Traditional Christology notes that the hypostatic feature of the Father is causality. The Father “causes” both Son and Spirit (this is not subordinationism since we are speaking outside of time, if you will). It is not the divine essence that “causes,” but the person of the Father.
The Arians defined the divine essence with causality. They denied Christ was fully God because Christ didn’t “cause” but was caused. (This is similar to the Eunomians who defined the divine essence with unbegotteness). St Athanasius saw this problem clearly and granted the Arians the hypothetical: if the divine essence is associated with causation, and if the Son were fully God, then Son would have to cause “another.” That “another” would have to cause “another,” and so on. The Arians rightly saw that this was polytheism.
As Joseph Farrell notes,
The point of contention for Saint Gregory, as for Saint Athanasios, was the structural subordination imposed upon the divine hypostases by a definition inherently pagan. And notably, a particularly intense controversy centers upon the presence of the logical priority of a category of energies or attributes to any of the divine persons. Such a position was always perceived as Arianism. The resemblance that this energy in the structure of Eunomios bears to the attributes in Augustinian triadology is more than coincidental. Having assumed the definition of simplicity, both Eunomios and Saint Augustine were bound by that definition to produce similar theological structures, even if they were entirely at cross purposes in so doing.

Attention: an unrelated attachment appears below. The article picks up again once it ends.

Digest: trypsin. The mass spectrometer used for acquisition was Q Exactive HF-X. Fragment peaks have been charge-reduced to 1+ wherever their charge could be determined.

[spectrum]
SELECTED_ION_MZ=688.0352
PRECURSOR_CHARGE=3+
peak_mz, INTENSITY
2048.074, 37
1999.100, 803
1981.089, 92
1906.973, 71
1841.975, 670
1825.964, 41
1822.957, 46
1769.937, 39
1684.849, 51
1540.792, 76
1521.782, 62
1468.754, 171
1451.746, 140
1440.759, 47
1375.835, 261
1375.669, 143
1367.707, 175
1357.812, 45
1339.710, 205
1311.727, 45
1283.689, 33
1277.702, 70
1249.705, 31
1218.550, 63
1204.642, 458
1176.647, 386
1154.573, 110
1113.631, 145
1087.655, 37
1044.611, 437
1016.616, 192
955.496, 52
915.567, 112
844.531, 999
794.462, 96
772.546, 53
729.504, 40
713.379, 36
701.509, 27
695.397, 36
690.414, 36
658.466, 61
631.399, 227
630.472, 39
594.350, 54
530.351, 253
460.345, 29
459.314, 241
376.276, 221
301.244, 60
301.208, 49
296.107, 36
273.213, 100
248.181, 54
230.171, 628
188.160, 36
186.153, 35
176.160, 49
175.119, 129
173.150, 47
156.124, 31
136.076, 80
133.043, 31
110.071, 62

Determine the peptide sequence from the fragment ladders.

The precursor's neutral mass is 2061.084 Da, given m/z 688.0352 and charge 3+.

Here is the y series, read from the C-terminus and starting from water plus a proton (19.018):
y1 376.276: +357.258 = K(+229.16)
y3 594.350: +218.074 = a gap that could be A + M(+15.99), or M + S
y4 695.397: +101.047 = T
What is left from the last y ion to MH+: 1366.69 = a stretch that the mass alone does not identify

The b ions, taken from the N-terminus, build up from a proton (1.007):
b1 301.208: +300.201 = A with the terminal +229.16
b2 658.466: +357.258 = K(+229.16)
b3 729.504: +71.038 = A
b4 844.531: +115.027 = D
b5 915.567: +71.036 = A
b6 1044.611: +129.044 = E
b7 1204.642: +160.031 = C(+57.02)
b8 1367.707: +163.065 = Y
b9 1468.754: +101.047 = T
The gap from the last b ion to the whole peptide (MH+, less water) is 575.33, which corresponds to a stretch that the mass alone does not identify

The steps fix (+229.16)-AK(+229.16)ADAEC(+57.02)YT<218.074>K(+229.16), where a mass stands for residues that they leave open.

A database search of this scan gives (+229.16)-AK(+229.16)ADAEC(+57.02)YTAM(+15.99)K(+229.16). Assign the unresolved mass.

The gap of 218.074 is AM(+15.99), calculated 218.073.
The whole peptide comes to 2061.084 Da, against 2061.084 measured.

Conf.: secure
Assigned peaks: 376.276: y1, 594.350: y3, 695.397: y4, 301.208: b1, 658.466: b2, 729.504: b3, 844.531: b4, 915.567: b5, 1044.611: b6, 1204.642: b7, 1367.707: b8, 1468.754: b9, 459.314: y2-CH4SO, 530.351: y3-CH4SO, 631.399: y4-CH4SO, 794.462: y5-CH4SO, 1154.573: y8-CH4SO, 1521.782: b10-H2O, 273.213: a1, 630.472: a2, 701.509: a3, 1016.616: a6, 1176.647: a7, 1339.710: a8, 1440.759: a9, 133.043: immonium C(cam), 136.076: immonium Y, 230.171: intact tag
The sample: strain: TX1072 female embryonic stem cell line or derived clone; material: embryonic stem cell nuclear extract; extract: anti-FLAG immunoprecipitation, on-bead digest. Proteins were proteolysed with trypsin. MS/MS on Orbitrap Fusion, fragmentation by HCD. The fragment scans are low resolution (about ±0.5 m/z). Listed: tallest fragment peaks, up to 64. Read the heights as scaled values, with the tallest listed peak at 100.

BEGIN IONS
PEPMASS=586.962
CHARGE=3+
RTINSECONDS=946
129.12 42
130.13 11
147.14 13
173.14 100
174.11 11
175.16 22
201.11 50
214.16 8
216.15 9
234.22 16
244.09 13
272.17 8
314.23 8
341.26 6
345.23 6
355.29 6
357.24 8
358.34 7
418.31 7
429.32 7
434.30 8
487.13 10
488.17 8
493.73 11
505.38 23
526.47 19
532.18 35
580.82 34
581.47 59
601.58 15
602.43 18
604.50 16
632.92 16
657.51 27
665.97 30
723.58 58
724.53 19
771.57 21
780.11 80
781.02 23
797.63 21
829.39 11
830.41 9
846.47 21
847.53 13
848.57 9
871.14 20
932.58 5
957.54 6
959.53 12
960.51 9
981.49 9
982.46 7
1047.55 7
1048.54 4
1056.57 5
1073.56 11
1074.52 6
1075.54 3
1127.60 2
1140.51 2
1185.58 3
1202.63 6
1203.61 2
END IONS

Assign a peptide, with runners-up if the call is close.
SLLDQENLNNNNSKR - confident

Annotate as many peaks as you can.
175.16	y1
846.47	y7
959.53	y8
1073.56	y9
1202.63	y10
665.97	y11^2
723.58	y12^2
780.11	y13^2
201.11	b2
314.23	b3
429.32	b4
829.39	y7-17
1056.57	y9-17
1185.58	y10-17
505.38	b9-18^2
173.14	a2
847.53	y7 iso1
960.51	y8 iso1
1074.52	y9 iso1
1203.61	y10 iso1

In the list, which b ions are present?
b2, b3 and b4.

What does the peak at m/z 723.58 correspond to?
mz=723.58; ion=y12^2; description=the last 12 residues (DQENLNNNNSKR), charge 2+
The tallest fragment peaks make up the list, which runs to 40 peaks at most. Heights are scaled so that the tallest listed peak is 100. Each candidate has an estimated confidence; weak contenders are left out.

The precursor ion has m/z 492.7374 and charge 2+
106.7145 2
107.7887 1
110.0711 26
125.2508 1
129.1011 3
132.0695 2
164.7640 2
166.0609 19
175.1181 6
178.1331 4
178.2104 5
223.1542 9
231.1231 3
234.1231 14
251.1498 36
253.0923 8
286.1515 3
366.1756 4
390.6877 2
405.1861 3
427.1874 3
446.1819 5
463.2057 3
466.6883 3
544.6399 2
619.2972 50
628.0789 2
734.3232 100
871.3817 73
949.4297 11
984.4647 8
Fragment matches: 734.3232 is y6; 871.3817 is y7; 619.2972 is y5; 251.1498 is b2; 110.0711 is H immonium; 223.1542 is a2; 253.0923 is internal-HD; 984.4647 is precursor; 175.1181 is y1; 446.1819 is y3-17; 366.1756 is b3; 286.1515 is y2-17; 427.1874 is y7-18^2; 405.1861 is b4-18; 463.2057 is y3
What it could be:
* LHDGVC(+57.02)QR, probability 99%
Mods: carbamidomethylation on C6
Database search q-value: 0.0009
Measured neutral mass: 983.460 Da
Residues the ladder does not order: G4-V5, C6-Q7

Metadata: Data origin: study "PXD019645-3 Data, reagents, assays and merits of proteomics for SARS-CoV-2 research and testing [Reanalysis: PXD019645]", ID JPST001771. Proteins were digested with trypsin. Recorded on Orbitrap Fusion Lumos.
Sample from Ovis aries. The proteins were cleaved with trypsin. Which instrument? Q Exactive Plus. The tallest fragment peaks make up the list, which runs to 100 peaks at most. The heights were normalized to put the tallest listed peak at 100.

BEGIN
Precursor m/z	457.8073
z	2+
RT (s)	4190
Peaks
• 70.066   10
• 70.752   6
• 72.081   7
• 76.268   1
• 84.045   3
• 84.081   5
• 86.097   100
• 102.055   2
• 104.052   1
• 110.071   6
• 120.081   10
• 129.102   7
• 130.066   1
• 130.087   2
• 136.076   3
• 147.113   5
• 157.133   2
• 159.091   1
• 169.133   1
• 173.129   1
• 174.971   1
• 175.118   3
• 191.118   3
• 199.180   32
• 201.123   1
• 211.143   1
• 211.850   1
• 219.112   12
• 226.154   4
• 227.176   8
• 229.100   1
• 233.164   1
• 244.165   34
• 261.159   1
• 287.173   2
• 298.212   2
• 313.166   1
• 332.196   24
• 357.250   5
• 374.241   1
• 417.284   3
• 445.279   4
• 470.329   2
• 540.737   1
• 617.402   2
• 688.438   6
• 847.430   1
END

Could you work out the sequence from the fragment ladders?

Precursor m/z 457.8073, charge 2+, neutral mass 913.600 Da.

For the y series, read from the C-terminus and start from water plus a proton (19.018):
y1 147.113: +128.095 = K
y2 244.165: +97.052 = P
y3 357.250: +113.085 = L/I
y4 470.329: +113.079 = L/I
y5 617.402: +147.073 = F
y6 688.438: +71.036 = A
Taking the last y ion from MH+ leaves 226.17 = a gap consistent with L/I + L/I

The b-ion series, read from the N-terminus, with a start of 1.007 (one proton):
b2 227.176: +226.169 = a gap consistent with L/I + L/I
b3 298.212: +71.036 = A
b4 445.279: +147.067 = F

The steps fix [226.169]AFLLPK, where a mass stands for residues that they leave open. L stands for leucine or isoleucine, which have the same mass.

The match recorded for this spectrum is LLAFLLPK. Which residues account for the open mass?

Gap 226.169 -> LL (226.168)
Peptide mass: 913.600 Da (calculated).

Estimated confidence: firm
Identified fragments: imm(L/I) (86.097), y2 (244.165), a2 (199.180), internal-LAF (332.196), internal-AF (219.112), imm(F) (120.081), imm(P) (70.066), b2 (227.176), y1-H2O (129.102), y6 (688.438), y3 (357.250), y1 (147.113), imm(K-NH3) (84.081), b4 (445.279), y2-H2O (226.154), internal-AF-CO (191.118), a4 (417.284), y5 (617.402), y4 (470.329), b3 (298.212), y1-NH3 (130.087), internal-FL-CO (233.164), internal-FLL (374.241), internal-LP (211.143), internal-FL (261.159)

The goal of St Athanasius, then, was to deny that causality belongs to the divine essence. He was to maintain a distinction between essence, will, and person.